Trade was the reason for revolt and independence.
Unlike other countries, the United States map is shaped like a shark with the tails representing the North East and South Atlantic regions. The US covers 3,805,927 square miles (9,857,306 square km) in total area that includes all of the 50 states, the District of Columbia, Puerto Rico, and the Island Areas (American Samoa, the Commonwealth of the Northern Mariana Islands, Guam, and the U.S. Virgin Islands.)
The country is fourth largest in the world in terms of Area with 48 states engulfed between Canada and Mexico while Hawaii is splattered along the Caribbean Sea and the Pacific Ocean, and Alaska, cornered in the Northwestern region in North America, while sharing its boundaries with Canada and Russia.
As of 2016, the US hosts 323 million residents – a group that includes all those who reside in the 50 states along with residents of the District of Columbia while excluding the residents of Commonwealth of Puerto Rico, the island areas, citizens who reside outside the country and the armed forces stationed abroad. The Germans are the largest ancestral group, followed by the Irish, African Americans, English, and Native Americans.
Multilingualism is not the strength of Americans. Popular culture often makes fun of the clueless American tourist traveling abroad trying to utter at least a couple of new words in the native language. Surprisingly, at the time of independence, nearly a quarter of the population was from non-English European countries, and nearly one-third spoke a language other than English. Four years before the first world war, 10% of the population, reported a non-English language as their mother tongue. With the European immigration ending with the first World War, the reversal in multilingualism began and continued till immigrants hit the lowest of 4.7% of the total population in 1970.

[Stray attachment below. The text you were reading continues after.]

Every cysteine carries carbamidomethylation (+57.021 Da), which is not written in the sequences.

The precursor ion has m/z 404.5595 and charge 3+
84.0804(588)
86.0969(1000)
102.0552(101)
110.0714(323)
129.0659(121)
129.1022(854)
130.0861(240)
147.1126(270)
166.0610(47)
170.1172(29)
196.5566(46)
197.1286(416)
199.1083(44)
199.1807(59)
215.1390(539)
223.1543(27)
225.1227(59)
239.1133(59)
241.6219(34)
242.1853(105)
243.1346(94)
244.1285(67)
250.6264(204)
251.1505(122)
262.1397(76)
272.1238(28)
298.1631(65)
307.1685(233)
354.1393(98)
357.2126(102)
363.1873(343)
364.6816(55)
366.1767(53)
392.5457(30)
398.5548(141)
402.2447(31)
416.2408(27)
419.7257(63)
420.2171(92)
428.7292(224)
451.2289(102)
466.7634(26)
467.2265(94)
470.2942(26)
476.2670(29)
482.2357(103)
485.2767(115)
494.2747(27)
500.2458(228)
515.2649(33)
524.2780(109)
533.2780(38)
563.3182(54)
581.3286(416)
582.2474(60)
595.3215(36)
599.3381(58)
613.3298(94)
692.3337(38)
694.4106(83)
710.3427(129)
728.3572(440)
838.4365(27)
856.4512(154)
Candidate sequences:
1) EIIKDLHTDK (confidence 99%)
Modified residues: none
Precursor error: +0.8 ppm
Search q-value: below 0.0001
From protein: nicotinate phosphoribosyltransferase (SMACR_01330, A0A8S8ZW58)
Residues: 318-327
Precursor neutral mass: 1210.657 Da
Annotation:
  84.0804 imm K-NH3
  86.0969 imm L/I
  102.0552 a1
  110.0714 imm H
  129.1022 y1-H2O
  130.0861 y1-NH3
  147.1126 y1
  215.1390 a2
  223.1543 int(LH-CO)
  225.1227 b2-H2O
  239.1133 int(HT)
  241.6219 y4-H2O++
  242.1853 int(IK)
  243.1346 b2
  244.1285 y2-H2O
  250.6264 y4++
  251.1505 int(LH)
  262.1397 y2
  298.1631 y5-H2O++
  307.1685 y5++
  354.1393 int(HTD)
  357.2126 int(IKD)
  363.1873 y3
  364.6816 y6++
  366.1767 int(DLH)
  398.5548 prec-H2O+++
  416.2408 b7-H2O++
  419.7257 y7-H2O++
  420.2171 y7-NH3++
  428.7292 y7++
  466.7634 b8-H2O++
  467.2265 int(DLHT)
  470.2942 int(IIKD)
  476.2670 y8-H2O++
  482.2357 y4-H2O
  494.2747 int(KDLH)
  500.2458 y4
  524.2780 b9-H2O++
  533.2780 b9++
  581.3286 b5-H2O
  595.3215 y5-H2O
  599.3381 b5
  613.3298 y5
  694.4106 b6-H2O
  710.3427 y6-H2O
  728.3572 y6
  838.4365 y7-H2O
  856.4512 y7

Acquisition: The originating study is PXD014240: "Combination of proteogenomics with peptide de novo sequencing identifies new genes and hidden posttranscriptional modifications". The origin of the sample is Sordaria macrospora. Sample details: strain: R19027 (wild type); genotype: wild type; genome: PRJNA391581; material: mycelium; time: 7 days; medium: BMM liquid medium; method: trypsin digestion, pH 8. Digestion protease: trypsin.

Post-1970, immigration revived and linguistic diversity saw a direct correlation with the percentage of foreign-born Americans (12.9% in 2010). According to the latest Census data, the non-English speaking Americans above the age of 5 constitute 20.3% of the population with 12.6% speaking Spanish, while Chinese was second (0.9%) and Hindi/Urdu third, representing 0.7% of the total non-English speaking group. Other popular non-English speaking languages include French, German, Russian, Filipino Tagalog, Vietnamese, Korean, Italian, and Arabic.
Despite President Trump targeting Mexico as the biggest source of illegal immigrants, the legal migration from Mexico to the US has been negative from 2009 to 2014. This is the first decline since the steady rise from 1990. Even illegal migrants fell to 11.3 million in 2014 after peaking to 12.2 million in 2007. The 2008 crisis explains the decline, but another explanation is Mexico’s GDP growth rate that touched 2% in the latter half of 2009 and remained in the 1.5 to 2.0 range until 2016. The largest influx of immigrants is from Asia, specifically India that has overtaken Mexico in terms of annual percentage growth of immigrants. Between 2009 and 2014, unauthorized Indians grew by 43% reaching 5,00,000, still comparatively low to illegal Mexicans that constitute 5.85 million, but the year on year change in illegals from Mexico fell by 8%.